Wyoming should get its share of a $300 million-plus in excise tax funds posted by the gun and ammunition industry in the first quarter of 2022, according to a Treasury Department report.
Firearms and ammunition manufacturers paid $300,498,588.23 in excise taxes during the first quarter, according to press releases about the report posted online and in social media by the Rocky Mountain Elk Foundation (RMEF) and the National Shooting Sports Foundation (NSSF).
The report covers sales from Jan. 1-March 31, 2022. That’s a new quarterly record, RMEF and NSSF said, without detailing what previous amounts were.
That money is earmarked for wildlife and habitat conservation, bringing the grand total of such funds raised since 1937 to $15.3 billion, according to the NSSF.
Wyoming Game and Fish Department officials weren’t available on Thursday to comment on what the record windfall could mean for wildlife conservation in the Cowboy State.
Dating Back A Century
The federal Firearms and Ammunition Excise Tax was enacted about 100 years ago, according to information posted online by the Treasury Department. The current rate on that tax is 10 percent of the manufacture’s prices on sales of pistols and revolvers. It is 11 percent on long arms – rifles and shotguns. It’s also 11 percent on civilian sales of ammunition, such as rifle and pistol cartridges and shotgun shells.
The Federal Aid in Wildlife Restoration Act of 1937 allocated funds raised from those taxes for domestic use, specifically toward wildlife and habitat conservation, according to the Treasury Department. It’s commonly referred to as the Pitman-Robertson Act and is touted by hunters as one of their greatest contributions to conservation.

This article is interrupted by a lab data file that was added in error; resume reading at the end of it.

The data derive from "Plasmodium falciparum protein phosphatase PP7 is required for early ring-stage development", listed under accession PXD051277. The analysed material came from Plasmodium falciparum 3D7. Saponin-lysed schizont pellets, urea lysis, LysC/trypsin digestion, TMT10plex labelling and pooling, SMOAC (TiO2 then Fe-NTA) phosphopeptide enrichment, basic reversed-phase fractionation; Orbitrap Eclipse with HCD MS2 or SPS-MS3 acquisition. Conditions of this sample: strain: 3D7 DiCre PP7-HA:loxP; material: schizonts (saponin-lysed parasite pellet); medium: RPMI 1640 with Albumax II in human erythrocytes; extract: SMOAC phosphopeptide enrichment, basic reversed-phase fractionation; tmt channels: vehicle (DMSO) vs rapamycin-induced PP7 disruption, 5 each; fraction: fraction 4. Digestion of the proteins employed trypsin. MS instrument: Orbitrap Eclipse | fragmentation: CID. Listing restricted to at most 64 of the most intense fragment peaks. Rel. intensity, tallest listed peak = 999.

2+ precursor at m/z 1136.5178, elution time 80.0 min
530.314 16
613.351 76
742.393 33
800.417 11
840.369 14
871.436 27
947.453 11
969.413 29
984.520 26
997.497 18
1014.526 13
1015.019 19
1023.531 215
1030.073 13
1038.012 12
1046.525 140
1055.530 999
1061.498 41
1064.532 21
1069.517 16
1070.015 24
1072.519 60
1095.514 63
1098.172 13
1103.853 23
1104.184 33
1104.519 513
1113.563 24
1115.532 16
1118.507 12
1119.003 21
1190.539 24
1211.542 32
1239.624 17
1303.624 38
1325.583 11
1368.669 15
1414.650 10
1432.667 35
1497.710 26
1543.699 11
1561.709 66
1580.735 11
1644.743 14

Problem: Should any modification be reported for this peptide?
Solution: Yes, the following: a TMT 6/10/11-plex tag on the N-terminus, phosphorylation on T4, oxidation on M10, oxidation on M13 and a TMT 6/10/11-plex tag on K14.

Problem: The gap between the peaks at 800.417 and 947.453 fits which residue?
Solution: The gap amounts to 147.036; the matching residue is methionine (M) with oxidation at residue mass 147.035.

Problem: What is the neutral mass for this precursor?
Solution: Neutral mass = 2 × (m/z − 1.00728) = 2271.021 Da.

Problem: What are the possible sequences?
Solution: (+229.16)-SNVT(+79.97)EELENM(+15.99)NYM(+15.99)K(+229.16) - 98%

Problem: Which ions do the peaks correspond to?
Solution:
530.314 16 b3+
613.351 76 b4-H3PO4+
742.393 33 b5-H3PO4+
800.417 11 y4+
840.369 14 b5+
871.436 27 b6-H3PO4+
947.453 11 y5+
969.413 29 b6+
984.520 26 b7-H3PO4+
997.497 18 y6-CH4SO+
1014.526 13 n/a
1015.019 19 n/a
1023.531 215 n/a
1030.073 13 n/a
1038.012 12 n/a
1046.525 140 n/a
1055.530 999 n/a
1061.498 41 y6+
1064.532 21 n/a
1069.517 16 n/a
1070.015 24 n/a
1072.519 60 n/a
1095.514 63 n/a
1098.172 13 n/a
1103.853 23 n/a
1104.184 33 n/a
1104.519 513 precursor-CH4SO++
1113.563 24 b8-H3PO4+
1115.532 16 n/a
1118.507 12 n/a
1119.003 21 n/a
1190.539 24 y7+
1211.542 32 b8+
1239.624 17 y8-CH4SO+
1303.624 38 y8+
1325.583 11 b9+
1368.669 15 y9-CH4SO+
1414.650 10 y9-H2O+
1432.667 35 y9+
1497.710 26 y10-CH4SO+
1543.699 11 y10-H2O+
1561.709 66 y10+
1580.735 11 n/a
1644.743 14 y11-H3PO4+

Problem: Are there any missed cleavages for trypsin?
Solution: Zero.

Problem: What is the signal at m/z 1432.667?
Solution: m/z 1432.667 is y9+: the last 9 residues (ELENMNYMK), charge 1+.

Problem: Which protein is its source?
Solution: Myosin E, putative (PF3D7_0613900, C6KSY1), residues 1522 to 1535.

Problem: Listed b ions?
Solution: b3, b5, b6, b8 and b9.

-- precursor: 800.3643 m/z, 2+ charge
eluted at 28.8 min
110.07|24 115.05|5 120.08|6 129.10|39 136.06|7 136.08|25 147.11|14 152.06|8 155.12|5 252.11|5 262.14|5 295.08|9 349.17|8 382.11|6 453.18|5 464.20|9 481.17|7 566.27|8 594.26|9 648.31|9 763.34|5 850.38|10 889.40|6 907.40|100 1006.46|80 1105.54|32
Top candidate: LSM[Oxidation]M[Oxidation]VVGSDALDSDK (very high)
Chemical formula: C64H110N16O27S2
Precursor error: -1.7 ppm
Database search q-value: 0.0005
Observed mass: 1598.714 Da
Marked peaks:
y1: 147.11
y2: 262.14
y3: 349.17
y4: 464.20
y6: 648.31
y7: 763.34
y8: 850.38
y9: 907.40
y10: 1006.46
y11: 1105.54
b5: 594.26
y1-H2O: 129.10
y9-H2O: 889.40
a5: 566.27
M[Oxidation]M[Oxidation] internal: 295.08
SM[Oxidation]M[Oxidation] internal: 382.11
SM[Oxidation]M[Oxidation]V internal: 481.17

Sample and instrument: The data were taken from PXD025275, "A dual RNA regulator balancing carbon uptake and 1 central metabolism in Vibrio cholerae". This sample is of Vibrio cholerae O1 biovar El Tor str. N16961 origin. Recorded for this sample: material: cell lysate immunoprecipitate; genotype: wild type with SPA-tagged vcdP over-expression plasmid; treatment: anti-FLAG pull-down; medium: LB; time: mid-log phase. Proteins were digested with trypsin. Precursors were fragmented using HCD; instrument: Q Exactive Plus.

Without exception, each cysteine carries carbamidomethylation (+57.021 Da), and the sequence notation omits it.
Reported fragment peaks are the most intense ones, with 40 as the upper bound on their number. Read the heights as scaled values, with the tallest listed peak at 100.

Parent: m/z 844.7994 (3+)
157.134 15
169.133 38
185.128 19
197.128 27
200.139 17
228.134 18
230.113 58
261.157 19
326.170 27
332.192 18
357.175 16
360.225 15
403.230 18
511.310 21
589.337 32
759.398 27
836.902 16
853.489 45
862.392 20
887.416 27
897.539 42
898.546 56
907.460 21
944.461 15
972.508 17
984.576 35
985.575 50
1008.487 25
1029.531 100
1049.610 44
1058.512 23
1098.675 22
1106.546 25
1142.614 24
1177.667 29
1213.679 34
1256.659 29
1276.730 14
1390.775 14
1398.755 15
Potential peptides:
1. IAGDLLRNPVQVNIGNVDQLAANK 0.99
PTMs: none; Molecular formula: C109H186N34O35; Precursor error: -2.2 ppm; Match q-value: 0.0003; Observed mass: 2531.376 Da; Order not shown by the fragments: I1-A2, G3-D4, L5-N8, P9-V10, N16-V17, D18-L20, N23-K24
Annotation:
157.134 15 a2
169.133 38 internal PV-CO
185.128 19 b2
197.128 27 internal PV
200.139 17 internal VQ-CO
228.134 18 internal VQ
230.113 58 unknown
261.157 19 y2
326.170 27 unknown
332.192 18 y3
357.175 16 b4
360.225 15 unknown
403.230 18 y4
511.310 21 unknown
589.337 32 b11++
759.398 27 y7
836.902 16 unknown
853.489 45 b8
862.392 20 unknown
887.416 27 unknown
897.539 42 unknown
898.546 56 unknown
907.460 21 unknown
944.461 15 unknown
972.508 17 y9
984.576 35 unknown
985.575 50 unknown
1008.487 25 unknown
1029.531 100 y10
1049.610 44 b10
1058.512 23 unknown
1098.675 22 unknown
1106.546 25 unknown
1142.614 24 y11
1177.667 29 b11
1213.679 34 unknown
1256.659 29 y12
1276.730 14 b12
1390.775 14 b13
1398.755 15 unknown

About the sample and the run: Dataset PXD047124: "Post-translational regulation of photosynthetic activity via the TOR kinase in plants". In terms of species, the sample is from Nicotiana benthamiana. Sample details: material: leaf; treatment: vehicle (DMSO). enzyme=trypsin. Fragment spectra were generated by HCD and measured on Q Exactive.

The record-setting first-quarter excise tax funds included $103.4 million from pistol and revolver sales, according to NSSF. There was also $88.4 million for long guns and $108.7 million from ammunition.
Wyoming Spends Big
Spending on guns, ammunition and accessories is nothing new in Wyoming, according to a 2015 study by Southwick Associates, an outdoor research and economics firm.
That study was specific to Wyoming. It covered actual sales dollars, and was unconnected to any breakdown of tax revenues reported by the Treasury Department.
During that year, Wyoming resident big game hunters reported spending about $4.9 million on ammunition, while non-resident hunters spent just under $210,000, according to the study.
Residents spent roughly $7.5 million on guns and bows (there is no listing for firearms alone), and non-residents about $255,000.
Sales for “optics” (such things as spotting scopes, rifle scopes and bow sights) racked up about $9.7 million among residents in 2015, and just over $100,000 among non-residents.